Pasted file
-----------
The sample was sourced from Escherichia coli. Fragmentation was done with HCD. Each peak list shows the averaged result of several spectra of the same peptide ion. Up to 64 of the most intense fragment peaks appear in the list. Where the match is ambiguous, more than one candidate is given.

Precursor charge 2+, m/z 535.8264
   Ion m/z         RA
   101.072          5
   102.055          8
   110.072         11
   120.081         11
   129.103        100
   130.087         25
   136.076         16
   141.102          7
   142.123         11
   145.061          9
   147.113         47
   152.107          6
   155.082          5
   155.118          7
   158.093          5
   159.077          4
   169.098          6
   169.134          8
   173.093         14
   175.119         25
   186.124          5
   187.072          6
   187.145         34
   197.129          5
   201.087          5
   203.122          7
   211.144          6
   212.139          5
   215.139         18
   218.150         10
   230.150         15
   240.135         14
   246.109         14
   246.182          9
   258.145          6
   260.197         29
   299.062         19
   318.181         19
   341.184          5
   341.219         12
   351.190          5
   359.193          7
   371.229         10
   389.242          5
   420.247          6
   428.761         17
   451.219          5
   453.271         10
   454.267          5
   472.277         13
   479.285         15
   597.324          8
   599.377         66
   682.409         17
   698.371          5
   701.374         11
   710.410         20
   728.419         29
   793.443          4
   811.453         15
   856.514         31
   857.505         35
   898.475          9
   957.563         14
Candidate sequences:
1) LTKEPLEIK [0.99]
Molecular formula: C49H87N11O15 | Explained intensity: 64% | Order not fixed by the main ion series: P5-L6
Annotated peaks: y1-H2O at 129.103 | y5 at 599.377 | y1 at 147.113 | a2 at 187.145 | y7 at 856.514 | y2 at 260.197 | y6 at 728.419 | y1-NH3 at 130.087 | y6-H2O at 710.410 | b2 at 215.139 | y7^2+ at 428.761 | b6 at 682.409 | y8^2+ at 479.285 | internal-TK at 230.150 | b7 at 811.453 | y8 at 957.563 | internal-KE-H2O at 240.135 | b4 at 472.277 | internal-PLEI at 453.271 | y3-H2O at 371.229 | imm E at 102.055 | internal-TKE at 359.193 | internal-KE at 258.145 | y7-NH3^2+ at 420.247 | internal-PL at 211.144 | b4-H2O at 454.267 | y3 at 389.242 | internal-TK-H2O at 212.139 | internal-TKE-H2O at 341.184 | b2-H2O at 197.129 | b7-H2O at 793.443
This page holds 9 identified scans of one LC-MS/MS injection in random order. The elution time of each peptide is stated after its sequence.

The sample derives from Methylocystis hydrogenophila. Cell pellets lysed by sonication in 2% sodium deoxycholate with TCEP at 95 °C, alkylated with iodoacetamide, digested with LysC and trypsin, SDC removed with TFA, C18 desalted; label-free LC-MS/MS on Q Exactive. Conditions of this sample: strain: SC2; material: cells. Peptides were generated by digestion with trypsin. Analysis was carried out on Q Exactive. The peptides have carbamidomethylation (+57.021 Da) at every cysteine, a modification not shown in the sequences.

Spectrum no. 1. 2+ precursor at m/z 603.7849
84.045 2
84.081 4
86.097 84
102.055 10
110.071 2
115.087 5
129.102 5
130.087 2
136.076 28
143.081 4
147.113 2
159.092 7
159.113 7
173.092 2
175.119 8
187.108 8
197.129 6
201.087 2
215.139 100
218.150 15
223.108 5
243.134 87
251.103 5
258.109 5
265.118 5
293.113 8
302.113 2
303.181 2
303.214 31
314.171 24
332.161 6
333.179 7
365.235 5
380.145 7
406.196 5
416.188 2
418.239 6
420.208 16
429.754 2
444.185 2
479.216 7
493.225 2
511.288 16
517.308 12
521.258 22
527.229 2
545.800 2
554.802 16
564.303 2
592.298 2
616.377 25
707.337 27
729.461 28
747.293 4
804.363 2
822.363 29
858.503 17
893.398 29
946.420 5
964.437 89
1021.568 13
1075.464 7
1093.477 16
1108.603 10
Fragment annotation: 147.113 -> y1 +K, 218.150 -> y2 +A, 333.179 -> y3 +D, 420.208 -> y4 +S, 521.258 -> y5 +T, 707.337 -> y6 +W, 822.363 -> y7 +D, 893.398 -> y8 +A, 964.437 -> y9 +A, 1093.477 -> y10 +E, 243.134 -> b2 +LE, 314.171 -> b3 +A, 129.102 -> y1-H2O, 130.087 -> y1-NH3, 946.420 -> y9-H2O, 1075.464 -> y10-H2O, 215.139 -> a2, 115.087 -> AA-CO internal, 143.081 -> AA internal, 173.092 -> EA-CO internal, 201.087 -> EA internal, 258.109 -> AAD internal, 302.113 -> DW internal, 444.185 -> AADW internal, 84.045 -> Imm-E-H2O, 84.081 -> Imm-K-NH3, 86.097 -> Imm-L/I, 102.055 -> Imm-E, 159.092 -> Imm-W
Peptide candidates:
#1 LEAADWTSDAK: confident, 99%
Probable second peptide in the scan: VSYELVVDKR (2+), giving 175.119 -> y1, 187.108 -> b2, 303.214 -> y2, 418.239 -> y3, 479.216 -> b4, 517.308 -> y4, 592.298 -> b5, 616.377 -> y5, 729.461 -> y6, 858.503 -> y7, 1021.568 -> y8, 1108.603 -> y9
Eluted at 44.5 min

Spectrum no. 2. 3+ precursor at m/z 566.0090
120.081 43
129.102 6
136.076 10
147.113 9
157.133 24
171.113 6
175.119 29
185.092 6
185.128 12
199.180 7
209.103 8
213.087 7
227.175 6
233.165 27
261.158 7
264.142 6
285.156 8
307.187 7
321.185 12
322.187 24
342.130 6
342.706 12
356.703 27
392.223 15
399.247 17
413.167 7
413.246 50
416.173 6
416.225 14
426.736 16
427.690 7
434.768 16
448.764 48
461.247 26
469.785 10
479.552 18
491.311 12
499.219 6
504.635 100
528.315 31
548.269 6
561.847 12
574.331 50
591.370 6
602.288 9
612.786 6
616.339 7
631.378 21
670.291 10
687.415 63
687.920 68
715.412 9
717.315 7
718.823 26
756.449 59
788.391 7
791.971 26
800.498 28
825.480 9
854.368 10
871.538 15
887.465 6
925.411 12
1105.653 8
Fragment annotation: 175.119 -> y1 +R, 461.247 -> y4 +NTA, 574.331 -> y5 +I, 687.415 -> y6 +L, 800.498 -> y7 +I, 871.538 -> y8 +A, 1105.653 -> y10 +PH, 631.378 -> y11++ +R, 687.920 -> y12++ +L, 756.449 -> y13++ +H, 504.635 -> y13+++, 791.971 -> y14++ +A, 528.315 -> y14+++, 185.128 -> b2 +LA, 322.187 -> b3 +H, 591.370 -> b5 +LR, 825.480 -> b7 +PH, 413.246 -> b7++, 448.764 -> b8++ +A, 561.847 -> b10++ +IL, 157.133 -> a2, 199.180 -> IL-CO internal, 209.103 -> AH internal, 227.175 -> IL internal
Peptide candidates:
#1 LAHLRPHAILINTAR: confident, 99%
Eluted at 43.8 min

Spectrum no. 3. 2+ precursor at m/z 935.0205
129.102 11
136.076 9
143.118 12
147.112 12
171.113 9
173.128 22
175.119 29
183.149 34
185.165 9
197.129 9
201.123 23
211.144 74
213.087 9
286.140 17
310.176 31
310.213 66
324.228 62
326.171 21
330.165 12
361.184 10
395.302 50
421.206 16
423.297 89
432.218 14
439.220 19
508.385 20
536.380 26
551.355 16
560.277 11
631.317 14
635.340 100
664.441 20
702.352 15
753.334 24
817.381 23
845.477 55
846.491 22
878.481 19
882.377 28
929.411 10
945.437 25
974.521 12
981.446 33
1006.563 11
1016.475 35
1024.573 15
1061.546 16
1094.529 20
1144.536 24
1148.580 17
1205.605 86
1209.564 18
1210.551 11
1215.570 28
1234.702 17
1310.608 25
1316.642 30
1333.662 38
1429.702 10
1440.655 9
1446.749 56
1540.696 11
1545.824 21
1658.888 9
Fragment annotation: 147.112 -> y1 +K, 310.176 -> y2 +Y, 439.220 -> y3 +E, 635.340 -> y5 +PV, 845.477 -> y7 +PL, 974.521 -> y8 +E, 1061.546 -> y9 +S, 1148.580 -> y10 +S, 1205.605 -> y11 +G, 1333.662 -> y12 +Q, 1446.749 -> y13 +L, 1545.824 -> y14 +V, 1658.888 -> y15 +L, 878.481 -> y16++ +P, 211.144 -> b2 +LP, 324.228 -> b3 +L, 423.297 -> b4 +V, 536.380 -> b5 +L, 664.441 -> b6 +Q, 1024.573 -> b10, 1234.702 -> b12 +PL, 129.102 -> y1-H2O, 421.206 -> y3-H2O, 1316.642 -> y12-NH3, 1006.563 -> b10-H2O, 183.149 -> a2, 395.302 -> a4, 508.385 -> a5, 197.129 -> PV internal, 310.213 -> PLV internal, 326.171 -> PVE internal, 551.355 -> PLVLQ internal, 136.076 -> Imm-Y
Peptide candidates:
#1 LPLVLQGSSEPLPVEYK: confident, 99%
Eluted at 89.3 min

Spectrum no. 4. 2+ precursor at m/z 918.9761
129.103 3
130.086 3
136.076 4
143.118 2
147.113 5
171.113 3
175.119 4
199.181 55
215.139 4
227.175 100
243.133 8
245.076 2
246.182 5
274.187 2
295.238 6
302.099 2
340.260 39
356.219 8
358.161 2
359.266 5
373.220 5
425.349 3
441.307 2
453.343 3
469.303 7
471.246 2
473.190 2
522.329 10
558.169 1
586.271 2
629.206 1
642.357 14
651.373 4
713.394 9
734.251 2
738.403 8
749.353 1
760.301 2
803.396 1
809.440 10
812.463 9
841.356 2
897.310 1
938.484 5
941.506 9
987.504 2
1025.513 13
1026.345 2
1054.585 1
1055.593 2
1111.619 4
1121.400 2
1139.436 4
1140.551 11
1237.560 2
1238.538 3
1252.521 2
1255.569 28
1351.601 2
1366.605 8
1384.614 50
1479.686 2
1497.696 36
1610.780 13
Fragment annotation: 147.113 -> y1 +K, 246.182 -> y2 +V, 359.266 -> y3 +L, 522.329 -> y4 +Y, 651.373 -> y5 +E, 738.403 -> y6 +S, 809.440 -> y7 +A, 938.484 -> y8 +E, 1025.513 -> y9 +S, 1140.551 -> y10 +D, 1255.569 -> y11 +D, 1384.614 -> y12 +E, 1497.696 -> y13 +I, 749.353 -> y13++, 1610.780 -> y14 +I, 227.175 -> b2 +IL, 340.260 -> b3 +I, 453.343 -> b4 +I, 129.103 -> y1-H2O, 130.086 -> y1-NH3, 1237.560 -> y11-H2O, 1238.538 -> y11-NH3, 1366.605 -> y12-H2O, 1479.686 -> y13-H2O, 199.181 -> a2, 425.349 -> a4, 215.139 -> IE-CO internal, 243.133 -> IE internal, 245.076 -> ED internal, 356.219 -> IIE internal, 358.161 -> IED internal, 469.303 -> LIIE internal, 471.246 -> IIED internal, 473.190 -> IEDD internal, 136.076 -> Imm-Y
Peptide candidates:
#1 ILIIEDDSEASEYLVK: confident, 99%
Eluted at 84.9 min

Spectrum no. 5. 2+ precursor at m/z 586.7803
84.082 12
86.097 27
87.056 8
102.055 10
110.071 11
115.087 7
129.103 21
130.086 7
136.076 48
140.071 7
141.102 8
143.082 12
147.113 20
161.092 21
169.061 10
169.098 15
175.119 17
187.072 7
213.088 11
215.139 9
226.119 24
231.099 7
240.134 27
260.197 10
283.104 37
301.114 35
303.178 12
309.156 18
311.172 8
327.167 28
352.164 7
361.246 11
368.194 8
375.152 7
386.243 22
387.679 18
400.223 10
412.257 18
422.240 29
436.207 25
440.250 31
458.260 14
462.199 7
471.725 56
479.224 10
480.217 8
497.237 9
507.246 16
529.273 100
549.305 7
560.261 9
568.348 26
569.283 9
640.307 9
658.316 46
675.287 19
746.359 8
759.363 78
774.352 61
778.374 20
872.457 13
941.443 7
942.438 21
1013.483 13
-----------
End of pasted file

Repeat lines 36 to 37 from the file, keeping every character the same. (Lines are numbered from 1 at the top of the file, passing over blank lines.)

   246.109         14
   246.182          9